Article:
The Wall Street Journal has a scoop today that the Chamber of Commerce is funding a $2 million ad campaign against the proposed Consumer Financial Protection Agency.
Not exactly shocking, but it’s especially critical to keep an eye on Big Business lobbying efforts—even when it’s lobbying the public. We’ve tried to point out and applaud the press when it has focused on this.
To make it better, the Journal makes it apparent up high that the Chamber, shockingly enough, is aiming to mislead and distort:
But there won’t be any mention of banks or Wall Street or insurance companies.
The first ads running in Washington-area newspapers feature a picture of a butcher with the line: “Virtually every business that extends credit to American consumers would be affected — even the local butcher and the credit he extends to his customers.”
And clearly spells out what the Chamber is doing here:
The Chamber’s goal is twofold: move the spotlight off the unpopular commercial banks and mortgage lenders that are the target of the legislation and muster a roster of more sympathetic opponents.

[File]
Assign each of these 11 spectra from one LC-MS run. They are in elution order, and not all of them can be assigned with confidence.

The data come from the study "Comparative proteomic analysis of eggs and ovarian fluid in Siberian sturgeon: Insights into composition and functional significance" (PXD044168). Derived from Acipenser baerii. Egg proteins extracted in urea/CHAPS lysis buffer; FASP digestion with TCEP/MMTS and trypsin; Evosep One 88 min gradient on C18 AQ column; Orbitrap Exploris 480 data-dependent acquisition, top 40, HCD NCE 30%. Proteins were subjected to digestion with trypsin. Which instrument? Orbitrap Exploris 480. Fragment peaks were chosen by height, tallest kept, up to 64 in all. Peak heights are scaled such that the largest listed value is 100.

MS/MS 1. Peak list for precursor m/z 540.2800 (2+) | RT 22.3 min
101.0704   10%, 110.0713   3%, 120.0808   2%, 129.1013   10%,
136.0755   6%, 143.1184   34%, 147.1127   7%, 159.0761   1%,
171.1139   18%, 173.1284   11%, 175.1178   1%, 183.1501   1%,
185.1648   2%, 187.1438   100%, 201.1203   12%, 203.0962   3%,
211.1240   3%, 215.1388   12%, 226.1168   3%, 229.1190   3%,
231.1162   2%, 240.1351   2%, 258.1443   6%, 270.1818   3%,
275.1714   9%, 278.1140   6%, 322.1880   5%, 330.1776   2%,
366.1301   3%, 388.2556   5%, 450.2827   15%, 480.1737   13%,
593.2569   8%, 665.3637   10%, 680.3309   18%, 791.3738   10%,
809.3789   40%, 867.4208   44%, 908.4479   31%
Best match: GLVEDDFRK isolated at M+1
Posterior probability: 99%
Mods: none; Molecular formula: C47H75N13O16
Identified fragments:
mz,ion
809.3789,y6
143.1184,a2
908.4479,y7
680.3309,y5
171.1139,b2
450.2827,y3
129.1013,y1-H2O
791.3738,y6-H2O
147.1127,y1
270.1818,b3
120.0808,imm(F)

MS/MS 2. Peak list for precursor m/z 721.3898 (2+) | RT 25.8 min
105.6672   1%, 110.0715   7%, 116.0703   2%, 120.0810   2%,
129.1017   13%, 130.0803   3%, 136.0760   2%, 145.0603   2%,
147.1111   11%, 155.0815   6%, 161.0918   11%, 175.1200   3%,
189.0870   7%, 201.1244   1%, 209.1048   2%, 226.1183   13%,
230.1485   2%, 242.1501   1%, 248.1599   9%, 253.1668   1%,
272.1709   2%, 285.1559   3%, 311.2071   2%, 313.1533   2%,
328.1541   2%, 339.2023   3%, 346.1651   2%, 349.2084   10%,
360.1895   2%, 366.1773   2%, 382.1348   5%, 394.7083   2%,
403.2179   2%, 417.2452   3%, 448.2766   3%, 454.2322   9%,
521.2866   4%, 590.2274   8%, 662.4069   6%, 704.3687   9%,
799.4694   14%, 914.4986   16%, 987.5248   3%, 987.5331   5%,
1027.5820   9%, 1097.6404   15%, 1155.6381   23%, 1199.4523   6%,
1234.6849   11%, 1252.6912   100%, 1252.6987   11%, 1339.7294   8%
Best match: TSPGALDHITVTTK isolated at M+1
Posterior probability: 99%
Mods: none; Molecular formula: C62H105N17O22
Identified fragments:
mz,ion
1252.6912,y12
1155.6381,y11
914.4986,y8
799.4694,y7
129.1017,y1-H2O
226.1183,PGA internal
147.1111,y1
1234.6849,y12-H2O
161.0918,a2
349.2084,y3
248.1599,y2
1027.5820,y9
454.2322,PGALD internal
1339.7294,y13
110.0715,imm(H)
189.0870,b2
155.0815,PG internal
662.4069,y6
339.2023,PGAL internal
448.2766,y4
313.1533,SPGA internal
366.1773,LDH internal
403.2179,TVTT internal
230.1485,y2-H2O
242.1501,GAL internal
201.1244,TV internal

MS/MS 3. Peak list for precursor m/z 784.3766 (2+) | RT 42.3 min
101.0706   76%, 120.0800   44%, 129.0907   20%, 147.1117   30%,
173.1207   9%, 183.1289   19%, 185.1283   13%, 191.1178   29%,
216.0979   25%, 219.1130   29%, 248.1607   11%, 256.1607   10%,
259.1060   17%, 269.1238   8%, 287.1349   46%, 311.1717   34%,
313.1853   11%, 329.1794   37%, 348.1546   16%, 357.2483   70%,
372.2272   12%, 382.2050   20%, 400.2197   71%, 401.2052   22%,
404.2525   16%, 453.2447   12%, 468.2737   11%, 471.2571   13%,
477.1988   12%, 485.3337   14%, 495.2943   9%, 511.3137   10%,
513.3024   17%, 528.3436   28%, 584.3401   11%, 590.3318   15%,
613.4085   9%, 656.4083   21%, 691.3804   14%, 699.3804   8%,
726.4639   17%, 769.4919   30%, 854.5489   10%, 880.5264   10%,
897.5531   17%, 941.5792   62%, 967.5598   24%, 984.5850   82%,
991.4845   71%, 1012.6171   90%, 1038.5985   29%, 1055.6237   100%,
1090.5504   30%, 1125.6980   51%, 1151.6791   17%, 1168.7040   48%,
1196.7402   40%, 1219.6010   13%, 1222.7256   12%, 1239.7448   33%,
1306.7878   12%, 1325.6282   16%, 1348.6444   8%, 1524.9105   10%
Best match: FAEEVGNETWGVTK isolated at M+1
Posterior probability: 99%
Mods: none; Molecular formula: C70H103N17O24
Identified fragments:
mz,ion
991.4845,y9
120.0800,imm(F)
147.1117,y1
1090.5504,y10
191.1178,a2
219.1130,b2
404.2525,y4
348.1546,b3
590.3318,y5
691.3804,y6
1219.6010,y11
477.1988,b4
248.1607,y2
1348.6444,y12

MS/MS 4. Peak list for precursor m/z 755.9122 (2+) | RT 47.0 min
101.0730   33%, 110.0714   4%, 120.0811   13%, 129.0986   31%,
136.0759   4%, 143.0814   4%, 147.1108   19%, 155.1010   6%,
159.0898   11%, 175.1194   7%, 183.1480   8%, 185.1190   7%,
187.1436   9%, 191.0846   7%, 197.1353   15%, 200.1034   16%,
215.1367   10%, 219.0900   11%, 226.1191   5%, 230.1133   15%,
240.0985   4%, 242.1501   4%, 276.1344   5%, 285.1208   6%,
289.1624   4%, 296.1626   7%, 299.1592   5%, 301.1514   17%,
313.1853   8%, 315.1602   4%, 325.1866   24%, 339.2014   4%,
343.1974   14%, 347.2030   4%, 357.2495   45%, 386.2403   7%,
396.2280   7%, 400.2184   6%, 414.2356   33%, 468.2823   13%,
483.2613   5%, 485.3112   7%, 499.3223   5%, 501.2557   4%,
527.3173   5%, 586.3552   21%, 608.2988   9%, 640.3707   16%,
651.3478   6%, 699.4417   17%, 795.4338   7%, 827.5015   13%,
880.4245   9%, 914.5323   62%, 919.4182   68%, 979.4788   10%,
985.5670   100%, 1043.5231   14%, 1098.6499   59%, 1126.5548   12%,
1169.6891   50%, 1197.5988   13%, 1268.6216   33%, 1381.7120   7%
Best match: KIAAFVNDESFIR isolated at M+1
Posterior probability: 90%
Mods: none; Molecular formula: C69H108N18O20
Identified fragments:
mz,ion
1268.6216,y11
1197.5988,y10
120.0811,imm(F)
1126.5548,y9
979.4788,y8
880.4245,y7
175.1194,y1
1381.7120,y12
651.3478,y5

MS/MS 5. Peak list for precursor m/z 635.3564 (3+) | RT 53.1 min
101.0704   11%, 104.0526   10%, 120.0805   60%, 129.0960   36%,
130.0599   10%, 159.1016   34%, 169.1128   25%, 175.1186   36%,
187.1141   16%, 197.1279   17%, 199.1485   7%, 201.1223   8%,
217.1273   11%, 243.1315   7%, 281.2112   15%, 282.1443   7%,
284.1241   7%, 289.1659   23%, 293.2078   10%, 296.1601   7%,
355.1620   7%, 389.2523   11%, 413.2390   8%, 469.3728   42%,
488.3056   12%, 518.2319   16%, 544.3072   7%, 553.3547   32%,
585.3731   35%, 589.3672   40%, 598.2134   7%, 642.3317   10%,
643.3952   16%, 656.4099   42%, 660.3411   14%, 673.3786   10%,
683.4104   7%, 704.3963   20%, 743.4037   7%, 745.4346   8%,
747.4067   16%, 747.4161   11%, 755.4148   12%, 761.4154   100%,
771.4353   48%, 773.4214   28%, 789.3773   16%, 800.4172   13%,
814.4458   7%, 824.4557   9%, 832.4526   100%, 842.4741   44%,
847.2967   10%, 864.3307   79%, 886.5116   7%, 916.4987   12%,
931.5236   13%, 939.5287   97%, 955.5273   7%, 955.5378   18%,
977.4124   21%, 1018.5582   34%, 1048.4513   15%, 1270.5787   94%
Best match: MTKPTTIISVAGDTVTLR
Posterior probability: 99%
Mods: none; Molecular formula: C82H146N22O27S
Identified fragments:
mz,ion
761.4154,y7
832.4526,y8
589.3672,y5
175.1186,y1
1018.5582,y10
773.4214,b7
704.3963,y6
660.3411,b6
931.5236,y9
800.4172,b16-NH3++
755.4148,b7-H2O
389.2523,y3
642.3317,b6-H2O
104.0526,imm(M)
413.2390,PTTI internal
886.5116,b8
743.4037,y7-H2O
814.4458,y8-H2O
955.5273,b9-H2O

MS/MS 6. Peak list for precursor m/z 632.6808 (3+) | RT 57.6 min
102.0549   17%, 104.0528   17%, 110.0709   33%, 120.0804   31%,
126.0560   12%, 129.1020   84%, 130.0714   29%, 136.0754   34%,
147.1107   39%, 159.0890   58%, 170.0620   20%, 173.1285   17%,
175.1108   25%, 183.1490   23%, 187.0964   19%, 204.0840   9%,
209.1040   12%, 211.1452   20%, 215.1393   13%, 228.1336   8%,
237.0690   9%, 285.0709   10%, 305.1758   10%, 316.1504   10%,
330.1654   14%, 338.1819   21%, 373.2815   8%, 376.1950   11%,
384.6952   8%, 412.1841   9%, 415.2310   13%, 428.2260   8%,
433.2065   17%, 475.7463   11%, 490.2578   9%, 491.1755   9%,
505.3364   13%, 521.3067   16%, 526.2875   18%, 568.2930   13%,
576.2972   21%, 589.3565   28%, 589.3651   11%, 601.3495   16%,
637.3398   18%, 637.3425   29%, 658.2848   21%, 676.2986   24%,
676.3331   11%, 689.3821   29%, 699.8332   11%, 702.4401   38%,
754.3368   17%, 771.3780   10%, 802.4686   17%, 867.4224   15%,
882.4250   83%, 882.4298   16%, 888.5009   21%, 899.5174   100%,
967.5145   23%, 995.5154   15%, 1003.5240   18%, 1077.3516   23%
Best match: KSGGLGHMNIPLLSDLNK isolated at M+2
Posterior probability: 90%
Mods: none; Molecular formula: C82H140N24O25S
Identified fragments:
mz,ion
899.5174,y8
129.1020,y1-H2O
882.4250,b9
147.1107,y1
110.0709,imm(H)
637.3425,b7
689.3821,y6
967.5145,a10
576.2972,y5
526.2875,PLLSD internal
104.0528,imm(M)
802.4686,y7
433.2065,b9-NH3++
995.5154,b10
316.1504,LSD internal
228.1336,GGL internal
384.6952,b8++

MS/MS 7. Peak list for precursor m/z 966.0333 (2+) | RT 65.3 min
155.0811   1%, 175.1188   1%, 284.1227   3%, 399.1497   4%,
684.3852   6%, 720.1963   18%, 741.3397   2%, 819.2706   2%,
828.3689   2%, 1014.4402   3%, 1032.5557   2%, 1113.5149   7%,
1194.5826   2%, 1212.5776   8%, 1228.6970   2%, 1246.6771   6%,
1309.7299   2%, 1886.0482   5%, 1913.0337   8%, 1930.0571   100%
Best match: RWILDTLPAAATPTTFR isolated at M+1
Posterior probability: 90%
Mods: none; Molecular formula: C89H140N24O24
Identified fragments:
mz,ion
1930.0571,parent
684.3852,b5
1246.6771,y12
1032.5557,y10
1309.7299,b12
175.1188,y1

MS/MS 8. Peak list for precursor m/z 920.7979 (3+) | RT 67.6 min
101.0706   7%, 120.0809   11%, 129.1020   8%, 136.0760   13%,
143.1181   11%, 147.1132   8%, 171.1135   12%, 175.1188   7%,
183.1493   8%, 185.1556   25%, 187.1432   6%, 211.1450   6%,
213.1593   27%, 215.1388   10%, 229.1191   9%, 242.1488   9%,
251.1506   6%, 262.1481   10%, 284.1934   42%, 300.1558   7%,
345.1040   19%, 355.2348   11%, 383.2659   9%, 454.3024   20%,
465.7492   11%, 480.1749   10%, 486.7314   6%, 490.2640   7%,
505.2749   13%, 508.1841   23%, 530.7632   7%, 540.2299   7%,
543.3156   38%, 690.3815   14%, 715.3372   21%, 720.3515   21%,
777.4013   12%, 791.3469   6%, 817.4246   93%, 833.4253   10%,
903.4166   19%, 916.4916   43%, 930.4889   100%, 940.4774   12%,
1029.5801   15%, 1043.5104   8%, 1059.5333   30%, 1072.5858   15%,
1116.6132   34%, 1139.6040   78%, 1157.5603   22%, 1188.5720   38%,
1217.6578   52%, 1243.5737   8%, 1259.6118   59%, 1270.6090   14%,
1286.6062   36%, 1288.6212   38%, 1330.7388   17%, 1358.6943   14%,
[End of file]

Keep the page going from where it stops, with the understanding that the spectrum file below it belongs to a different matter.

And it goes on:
Though I’m pretty sure the butchers of America aren’t exactly rising up in grassroots anger at a bill aimed at keeping banks from screwing them over. And I’ll guarantee you they’re all for new legislation regulating the significant fees they have to fork over for credit-card and debit-card transactions.
But people can be misled by clever lobbying. See the WSJ’s kicker:
One of the business owners contacted by the Chamber is Terri Mathews, owner of Gumbeaux Events Productions in Shreveport, La.. “While it sounded good to have restrictions on large financial institutions, I didn’t realize at first how they could come in and tell me how I can extend credit,” she said. Ms. Mathews said she plans to call Louisiana’s lawmakers to relay her concerns.